However, any antitrust action against Google by the US government, whether it is focused on the search or advertising aspects of the tech firm’s business, has nothing to do with stopping anticompetitive practices or protecting the rights of consumers.

The report that the DoJ began briefing state attorneys general on Wednesday has heightened expectations of an imminent announcement of a lawsuit against Google. According to the Post, the need to meet with the AGs arose when states “embarked on their own bipartisan probe last summer” and threatened to derail Trump and Barr’s campaign against Google.

While there is unanimity between the Trump administration and the state AGs about the need for legal action against Google, the Post report says, “It remains unclear which states may ultimately join the Justice Department in any lawsuit it files in the coming days, or whether they could file their own additional complaints. Some Democratic attorneys general also have signaled they may want to wait until after the 2020 presidential election before deciding their next steps.”

There no question but that the DoJ pressure to proceed with the antitrust case against Google is driven by the election calendar. This has been borne out by reports that career lawyers at the DoJ have expressed concerns about the “fast-track timeline” of the case. As the Post report says, “The timeline illustrates the extent to which Barr has sought to mount one of the most high-profile assaults against big tech by the Trump administration.”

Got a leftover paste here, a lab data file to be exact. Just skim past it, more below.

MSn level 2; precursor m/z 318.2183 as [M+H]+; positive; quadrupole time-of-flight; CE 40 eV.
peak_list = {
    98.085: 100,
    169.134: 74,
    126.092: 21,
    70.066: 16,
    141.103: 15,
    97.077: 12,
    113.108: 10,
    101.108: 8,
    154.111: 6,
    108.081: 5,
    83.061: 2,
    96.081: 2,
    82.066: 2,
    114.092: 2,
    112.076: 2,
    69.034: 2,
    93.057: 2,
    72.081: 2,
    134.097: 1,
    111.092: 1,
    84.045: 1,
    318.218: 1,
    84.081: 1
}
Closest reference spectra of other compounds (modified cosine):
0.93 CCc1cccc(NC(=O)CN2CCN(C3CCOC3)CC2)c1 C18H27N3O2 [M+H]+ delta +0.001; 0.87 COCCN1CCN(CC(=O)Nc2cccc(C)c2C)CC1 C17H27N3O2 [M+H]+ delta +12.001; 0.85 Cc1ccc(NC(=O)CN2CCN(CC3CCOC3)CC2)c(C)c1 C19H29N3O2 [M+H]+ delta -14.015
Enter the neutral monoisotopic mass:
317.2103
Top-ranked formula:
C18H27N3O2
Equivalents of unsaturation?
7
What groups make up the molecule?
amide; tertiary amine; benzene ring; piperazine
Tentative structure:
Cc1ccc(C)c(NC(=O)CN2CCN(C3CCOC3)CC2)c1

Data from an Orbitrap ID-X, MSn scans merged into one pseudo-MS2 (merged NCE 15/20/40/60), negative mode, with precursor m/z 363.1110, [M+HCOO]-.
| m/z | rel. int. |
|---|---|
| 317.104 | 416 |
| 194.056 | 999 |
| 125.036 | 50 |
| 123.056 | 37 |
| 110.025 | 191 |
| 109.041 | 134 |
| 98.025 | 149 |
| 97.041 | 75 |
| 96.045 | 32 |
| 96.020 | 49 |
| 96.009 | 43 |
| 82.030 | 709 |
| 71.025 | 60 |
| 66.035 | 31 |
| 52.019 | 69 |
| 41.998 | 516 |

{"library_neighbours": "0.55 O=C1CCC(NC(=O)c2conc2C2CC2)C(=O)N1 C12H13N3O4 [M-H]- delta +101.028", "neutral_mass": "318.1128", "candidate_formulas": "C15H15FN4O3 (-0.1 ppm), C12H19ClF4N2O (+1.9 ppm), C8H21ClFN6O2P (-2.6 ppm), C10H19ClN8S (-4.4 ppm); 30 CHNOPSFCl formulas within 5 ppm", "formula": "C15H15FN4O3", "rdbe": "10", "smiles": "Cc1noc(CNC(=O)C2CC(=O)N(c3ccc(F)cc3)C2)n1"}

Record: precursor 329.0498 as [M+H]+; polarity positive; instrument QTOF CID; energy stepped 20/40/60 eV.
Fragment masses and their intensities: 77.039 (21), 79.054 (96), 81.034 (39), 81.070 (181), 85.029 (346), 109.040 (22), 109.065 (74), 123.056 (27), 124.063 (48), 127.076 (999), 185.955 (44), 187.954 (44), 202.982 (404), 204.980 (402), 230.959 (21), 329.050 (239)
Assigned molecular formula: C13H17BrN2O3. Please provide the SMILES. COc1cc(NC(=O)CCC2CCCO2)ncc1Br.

The rush to move forward with the antitrust case against Google is also being followed up by a White House offensive against the dominant social media platforms such as Facebook, YouTube and Twitter. On Wednesday, speaking in the White House Cabinet Room, Trump said that “a small group of powerful technology platforms” have “tightened their grip over commerce and communications in America.”

Speaking alongside Attorney General Barr on Wednesday, Trump claimed that the tech giants have been, “at the urging of the radical left,” limiting the reach of conservative users, including himself. Jumbling phony antitrust concerns with unsubstantiated claims of online favoritism to the “radical left,” Trump said, “They’ve used this power to engage in unscrupulous business practices while simultaneously waging war on free enterprise and free expression.”